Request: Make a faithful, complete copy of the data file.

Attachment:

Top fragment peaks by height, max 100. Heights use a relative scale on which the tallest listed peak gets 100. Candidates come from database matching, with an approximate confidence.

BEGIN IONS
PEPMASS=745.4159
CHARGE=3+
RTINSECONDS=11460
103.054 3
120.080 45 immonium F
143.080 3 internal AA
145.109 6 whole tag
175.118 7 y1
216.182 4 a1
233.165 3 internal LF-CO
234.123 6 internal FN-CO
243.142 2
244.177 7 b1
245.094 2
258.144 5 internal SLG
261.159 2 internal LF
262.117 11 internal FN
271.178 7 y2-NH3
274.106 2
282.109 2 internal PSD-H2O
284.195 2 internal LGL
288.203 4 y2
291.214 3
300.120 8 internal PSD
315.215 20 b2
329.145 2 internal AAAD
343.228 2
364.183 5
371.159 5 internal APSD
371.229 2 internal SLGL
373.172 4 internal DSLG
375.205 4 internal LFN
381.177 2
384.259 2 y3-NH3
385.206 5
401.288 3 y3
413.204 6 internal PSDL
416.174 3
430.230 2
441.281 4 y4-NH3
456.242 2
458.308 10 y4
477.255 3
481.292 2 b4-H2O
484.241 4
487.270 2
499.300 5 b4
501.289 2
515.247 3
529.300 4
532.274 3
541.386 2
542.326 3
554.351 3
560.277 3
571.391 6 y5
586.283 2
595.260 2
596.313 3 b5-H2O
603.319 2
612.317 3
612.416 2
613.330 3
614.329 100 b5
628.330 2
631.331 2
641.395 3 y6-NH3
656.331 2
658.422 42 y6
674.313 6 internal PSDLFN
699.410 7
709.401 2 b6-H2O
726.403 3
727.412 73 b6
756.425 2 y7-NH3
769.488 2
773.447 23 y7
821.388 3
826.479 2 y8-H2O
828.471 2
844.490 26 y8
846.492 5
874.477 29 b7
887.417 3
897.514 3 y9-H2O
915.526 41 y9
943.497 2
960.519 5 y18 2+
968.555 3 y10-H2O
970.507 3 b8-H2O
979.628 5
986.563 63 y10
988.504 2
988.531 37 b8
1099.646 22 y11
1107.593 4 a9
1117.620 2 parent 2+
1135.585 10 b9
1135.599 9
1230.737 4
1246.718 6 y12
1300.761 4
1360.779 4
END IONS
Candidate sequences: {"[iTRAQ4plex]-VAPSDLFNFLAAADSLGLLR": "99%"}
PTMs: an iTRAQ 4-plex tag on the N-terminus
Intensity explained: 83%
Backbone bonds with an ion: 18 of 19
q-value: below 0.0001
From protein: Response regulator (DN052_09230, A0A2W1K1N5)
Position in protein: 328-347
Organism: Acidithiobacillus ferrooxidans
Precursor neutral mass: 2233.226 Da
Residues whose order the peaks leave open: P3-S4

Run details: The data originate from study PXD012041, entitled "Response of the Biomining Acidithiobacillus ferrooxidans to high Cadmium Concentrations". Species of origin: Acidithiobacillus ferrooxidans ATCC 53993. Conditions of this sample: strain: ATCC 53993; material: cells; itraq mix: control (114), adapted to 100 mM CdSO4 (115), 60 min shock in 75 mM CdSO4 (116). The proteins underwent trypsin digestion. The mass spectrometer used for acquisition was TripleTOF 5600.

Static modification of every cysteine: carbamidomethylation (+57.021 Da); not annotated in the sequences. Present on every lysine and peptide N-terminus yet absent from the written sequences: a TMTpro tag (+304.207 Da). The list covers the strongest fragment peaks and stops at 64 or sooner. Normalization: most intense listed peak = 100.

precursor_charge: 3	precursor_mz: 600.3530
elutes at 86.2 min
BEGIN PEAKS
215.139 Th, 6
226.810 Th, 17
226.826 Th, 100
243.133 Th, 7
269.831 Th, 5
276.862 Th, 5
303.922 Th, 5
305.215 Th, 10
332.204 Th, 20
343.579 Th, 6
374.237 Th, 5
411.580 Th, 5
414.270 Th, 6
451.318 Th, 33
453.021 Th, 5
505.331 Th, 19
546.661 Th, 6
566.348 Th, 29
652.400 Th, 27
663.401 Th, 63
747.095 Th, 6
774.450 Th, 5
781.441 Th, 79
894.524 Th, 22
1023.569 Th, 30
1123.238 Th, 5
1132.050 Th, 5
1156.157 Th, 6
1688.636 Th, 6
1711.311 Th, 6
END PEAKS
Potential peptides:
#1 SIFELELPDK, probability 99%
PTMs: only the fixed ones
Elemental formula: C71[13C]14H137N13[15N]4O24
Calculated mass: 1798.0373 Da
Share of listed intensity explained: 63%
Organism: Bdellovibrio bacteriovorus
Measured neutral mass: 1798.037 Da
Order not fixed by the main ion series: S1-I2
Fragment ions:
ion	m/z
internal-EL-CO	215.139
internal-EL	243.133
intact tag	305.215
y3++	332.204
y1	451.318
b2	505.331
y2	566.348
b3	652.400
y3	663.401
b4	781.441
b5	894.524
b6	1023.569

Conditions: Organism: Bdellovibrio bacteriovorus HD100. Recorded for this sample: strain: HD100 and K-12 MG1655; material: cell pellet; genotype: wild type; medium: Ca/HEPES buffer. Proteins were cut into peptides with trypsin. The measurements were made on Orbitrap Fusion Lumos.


Top fragment peaks by height, max 100. Heights use a relative scale on which the tallest listed peak gets 100. Candidates come from database matching, with an approximate confidence.

BEGIN IONS
PEPMASS=745.4159
CHARGE=3+
RTINSECONDS=11460
103.054 3
120.080 45 immonium F
143.080 3 internal AA
145.109 6 whole tag
175.118 7 y1
216.182 4 a1
233.165 3 internal LF-CO
234.123 6 internal FN-CO
243.142 2
244.177 7 b1
245.094 2
258.144 5 internal SLG
261.159 2 internal LF
262.117 11 internal FN
271.178 7 y2-NH3
274.106 2
282.109 2 internal PSD-H2O
284.195 2 internal LGL
288.203 4 y2
291.214 3
300.120 8 internal PSD
315.215 20 b2
329.145 2 internal AAAD
343.228 2
364.183 5
371.159 5 internal APSD
371.229 2 internal SLGL
373.172 4 internal DSLG
375.205 4 internal LFN
381.177 2
384.259 2 y3-NH3
385.206 5
401.288 3 y3
413.204 6 internal PSDL
416.174 3
430.230 2
441.281 4 y4-NH3
456.242 2
458.308 10 y4
477.255 3
481.292 2 b4-H2O
484.241 4
487.270 2
499.300 5 b4
501.289 2
515.247 3
529.300 4
532.274 3
541.386 2
542.326 3
554.351 3
560.277 3
571.391 6 y5
586.283 2
595.260 2
596.313 3 b5-H2O
603.319 2
612.317 3
612.416 2
613.330 3
614.329 100 b5
628.330 2
631.331 2
641.395 3 y6-NH3
656.331 2
658.422 42 y6
674.313 6 internal PSDLFN
699.410 7
709.401 2 b6-H2O
726.403 3
727.412 73 b6
756.425 2 y7-NH3
769.488 2
773.447 23 y7
821.388 3
826.479 2 y8-H2O
828.471 2
844.490 26 y8
846.492 5
874.477 29 b7
887.417 3
897.514 3 y9-H2O
915.526 41 y9
943.497 2
960.519 5 y18 2+
968.555 3 y10-H2O
970.507 3 b8-H2O
979.628 5
986.563 63 y10
988.504 2
988.531 37 b8
1099.646 22 y11
1107.593 4 a9
1117.620 2 parent 2+
1135.585 10 b9
1135.599 9
1230.737 4
1246.718 6 y12
1300.761 4
1360.779 4
END IONS
Candidate sequences: {"[iTRAQ4plex]-VAPSDLFNFLAAADSLGLLR": "99%"}
PTMs: an iTRAQ 4-plex tag on the N-terminus
Intensity explained: 83%
Backbone bonds with an ion: 18 of 19
q-value: below 0.0001
From protein: Response regulator (DN052_09230, A0A2W1K1N5)
Position in protein: 328-347
Organism: Acidithiobacillus ferrooxidans
Precursor neutral mass: 2233.226 Da
Residues whose order the peaks leave open: P3-S4

Run details: The data originate from study PXD012041, entitled "Response of the Biomining Acidithiobacillus ferrooxidans to high Cadmium Concentrations". Species of origin: Acidithiobacillus ferrooxidans ATCC 53993. Conditions of this sample: strain: ATCC 53993; material: cells; itraq mix: control (114), adapted to 100 mM CdSO4 (115), 60 min shock in 75 mM CdSO4 (116). The proteins underwent trypsin digestion. The mass spectrometer used for acquisition was TripleTOF 5600.

Static modification of every cysteine: carbamidomethylation (+57.021 Da); not annotated in the sequences. Present on every lysine and peptide N-terminus yet absent from the written sequences: a TMTpro tag (+304.207 Da). The list covers the strongest fragment peaks and stops at 64 or sooner. Normalization: most intense listed peak = 100.

precursor_charge: 3	precursor_mz: 600.3530
elutes at 86.2 min
BEGIN PEAKS
215.139 Th, 6
226.810 Th, 17
226.826 Th, 100
243.133 Th, 7
269.831 Th, 5
276.862 Th, 5
303.922 Th, 5
305.215 Th, 10
332.204 Th, 20
343.579 Th, 6
374.237 Th, 5
411.580 Th, 5
414.270 Th, 6
451.318 Th, 33
453.021 Th, 5
505.331 Th, 19
546.661 Th, 6
566.348 Th, 29
652.400 Th, 27
663.401 Th, 63
747.095 Th, 6
774.450 Th, 5
781.441 Th, 79
894.524 Th, 22
1023.569 Th, 30
1123.238 Th, 5
1132.050 Th, 5
1156.157 Th, 6
1688.636 Th, 6
1711.311 Th, 6
END PEAKS
Potential peptides:
#1 SIFELELPDK, probability 99%
PTMs: only the fixed ones
Elemental formula: C71[13C]14H137N13[15N]4O24
Calculated mass: 1798.0373 Da
Share of listed intensity explained: 63%
Organism: Bdellovibrio bacteriovorus
Measured neutral mass: 1798.037 Da
Order not fixed by the main ion series: S1-I2
Fragment ions:
ion	m/z
internal-EL-CO	215.139
internal-EL	243.133
intact tag	305.215
y3++	332.204
y1	451.318
b2	505.331
y2	566.348
b3	652.400
y3	663.401
b4	781.441
b5	894.524
b6	1023.569

Conditions: Organism: Bdellovibrio bacteriovorus HD100. Recorded for this sample: strain: HD100 and K-12 MG1655; material: cell pellet; genotype: wild type; medium: Ca/HEPES buffer. Proteins were cut into peptides with trypsin. The measurements were made on Orbitrap Fusion Lumos.